THE LIFE HISTORY OF A STAR by Kelly Easton

THE LIFE HISTORY OF A STAR

Age Range: 12 - 15

KIRKUS REVIEW

"Why can't changes ever be good?" As recorded in the pages of her diary, a 14-year-old's life takes on a decidedly soapy cast in this uneven debut. Kristin frets about the sudden, late development of her body, and watches her friends trying to grow up too fast: meanwhile, her beloved older brother David, mangled in the Vietnam War, lies in the attic, severely depressed and dying slowly. David's constant, haunting presence (Kristin usually refers to him as "the ghost") and family money problems has her parents' marriage on the rocks. To top it all off, she has a bad case of adolescentitis, manifested as an adversarial relationship with her mother and a great fondness for words like "gross" and "pathetic." Happily, Kristin's mordant sense of humor, plus a serious search for meaning in life that takes her from Camus and Simone de Beauvoir to the confessional (where she receives not platitudes but refreshingly unconventional comments from the priest) and a Unitarian church, save this from turning into another whiny teenage diatribe. Easton delivers some messages—teenage sex, as described by Kristin's friends, comes across as uncomfortable and a bit silly—but neither they, nor David's eventual death, will make readers feel sandbagged. Try this on fans of Naylor's "Alice" books, or Judy Blume's novels for tweens. (Fiction. 12-15)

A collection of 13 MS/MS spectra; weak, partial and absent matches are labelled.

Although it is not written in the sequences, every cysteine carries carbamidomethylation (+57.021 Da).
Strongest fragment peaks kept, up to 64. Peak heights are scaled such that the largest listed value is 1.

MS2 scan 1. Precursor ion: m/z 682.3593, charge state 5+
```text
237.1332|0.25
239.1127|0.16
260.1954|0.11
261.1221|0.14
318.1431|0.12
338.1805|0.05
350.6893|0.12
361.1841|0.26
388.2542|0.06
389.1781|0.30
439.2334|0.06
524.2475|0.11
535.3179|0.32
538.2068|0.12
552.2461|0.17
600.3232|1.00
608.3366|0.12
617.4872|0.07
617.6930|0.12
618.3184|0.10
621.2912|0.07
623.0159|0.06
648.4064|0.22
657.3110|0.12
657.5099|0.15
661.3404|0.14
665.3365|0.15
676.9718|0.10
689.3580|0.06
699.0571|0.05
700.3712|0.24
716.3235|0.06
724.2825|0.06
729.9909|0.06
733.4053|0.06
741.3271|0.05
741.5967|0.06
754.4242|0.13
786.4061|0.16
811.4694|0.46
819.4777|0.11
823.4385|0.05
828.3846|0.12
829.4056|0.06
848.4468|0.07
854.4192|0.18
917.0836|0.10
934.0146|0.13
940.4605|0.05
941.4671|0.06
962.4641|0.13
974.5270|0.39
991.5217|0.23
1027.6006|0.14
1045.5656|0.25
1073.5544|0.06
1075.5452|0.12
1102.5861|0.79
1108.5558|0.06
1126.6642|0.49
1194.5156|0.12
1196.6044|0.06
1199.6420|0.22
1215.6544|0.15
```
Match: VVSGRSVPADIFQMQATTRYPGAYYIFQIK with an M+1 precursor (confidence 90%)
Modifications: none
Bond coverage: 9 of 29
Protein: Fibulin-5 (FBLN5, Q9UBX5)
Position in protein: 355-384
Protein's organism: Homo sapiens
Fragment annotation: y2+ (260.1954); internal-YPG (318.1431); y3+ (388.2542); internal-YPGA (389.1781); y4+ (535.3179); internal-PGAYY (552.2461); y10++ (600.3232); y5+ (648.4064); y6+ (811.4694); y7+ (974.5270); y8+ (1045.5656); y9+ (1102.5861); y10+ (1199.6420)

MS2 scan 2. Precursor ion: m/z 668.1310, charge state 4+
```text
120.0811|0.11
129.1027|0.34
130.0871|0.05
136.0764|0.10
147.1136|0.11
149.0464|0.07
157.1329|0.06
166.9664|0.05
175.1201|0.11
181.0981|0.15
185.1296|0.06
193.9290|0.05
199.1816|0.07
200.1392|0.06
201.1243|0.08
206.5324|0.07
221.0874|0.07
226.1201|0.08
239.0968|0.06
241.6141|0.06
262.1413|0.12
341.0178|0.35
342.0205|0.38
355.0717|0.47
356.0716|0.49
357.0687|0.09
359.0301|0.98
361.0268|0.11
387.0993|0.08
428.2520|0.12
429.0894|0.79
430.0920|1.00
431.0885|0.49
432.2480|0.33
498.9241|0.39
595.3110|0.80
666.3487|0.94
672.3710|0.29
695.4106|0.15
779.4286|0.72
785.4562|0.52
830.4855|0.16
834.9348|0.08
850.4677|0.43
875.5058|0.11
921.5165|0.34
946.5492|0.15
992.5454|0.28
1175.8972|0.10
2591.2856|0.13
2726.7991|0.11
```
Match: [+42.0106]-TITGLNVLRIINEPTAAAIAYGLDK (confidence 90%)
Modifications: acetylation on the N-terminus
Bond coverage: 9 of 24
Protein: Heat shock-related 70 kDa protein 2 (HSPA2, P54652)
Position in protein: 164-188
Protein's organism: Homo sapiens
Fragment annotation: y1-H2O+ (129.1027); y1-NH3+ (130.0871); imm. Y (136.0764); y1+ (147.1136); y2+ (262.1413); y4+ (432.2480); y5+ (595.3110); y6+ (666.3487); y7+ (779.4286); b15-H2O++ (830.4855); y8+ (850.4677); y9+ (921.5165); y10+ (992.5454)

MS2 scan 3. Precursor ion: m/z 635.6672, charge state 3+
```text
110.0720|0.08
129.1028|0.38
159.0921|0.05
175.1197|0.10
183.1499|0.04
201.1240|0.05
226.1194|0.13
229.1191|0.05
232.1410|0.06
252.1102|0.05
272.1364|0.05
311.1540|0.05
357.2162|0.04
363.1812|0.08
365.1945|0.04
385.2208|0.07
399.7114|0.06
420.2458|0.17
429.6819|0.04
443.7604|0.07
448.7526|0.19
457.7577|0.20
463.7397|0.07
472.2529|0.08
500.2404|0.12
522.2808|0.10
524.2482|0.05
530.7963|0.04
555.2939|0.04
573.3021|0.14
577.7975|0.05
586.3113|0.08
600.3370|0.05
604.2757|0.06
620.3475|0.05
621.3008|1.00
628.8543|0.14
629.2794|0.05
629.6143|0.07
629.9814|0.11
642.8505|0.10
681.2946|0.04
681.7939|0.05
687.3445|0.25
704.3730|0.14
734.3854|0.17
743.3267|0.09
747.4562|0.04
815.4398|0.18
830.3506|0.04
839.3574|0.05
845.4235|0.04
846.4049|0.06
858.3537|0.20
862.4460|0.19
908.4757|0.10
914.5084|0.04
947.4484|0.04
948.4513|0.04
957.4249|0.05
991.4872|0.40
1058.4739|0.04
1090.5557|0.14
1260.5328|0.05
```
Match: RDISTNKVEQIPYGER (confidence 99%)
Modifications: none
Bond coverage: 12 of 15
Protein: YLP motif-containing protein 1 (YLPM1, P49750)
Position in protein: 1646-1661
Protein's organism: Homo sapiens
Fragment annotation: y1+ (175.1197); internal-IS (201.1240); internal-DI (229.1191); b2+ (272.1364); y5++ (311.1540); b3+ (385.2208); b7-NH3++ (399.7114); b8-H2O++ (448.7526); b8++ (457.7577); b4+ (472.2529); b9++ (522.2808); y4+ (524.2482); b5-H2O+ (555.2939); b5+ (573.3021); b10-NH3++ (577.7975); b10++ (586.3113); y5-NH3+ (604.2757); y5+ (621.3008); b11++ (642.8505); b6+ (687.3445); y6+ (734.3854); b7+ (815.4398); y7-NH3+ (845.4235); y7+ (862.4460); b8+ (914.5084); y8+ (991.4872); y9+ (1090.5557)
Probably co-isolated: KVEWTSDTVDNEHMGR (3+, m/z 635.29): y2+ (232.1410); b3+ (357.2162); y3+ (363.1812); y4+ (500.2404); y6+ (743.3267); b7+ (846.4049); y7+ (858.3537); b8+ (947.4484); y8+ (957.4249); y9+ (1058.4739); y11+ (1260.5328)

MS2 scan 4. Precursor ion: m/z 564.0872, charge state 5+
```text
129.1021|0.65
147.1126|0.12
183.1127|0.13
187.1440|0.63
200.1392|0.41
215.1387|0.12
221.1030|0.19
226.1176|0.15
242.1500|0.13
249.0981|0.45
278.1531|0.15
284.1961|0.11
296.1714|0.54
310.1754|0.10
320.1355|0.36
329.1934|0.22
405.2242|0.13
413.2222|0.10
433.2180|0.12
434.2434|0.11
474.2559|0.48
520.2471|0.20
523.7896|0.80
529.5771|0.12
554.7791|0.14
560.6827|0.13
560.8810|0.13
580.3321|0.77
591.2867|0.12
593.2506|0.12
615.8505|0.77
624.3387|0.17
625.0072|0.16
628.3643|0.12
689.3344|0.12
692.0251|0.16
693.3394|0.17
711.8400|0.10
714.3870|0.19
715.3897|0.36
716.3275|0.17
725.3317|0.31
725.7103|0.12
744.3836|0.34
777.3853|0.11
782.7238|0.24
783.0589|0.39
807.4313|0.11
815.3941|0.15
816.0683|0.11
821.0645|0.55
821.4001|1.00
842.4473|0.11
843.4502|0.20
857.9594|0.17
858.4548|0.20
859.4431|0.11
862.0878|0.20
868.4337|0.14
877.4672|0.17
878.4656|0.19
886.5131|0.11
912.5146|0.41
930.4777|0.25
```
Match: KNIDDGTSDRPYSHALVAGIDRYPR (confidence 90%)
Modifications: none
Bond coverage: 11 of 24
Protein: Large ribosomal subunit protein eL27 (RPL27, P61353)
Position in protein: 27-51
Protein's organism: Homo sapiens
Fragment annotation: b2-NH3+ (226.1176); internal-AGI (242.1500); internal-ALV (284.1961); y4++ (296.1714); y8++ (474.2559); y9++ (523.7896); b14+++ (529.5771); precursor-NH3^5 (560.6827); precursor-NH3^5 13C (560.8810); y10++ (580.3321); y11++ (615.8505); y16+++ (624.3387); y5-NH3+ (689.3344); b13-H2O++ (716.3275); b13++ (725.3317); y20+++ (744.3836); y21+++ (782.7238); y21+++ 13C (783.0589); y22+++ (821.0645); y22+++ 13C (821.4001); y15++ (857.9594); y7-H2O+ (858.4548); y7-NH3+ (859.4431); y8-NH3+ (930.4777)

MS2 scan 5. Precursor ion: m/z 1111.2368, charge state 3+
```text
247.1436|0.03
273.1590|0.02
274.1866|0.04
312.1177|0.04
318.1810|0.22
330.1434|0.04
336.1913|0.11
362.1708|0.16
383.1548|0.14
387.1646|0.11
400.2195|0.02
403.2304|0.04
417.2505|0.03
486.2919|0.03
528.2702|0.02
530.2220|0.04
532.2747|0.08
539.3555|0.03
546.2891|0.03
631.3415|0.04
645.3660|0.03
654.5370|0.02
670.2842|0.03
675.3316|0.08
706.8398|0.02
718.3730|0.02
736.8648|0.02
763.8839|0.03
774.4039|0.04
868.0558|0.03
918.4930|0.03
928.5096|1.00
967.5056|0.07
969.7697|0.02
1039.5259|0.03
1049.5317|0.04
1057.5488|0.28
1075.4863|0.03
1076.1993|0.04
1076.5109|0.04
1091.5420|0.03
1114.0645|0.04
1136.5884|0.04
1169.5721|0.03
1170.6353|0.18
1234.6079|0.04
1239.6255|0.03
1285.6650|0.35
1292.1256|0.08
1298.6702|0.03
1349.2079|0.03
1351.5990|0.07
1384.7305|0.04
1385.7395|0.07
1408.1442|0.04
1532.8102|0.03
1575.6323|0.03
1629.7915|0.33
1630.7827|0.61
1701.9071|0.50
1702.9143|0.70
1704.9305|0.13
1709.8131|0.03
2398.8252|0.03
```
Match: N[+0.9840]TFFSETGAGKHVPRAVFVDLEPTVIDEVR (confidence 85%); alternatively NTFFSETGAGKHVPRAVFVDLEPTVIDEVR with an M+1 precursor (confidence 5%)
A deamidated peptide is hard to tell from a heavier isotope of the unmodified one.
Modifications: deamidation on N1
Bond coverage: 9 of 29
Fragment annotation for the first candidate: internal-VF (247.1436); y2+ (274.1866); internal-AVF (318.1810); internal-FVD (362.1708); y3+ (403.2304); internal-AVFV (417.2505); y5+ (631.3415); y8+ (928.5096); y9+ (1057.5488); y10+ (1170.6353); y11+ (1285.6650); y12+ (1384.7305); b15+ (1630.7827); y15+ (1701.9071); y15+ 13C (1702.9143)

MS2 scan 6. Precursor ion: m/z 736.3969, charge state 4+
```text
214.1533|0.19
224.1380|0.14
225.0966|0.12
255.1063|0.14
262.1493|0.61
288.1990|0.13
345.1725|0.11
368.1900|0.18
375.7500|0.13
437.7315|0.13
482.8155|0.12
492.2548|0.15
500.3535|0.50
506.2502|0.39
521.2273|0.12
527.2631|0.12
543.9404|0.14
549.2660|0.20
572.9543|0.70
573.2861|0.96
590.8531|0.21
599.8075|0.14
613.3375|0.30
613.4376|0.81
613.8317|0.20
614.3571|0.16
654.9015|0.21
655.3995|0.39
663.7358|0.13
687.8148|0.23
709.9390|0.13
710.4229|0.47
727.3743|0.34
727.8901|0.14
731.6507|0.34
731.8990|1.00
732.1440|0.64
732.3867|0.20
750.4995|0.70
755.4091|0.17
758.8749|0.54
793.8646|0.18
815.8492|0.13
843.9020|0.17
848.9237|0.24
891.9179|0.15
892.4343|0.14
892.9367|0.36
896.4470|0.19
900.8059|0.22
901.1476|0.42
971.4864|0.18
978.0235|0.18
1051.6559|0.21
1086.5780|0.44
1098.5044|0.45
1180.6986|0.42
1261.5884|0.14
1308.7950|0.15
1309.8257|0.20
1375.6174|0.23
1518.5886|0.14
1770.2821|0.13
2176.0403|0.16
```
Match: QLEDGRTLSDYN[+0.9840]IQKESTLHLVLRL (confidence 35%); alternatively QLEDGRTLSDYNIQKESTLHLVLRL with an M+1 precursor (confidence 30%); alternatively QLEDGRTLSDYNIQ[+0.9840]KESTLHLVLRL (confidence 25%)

Pub Date: April 1st, 2001
ISBN: 0-689-83134-X
Page count: 208pp
Publisher: McElderry
Review Posted Online:
Kirkus Reviews Issue: March 1st, 2001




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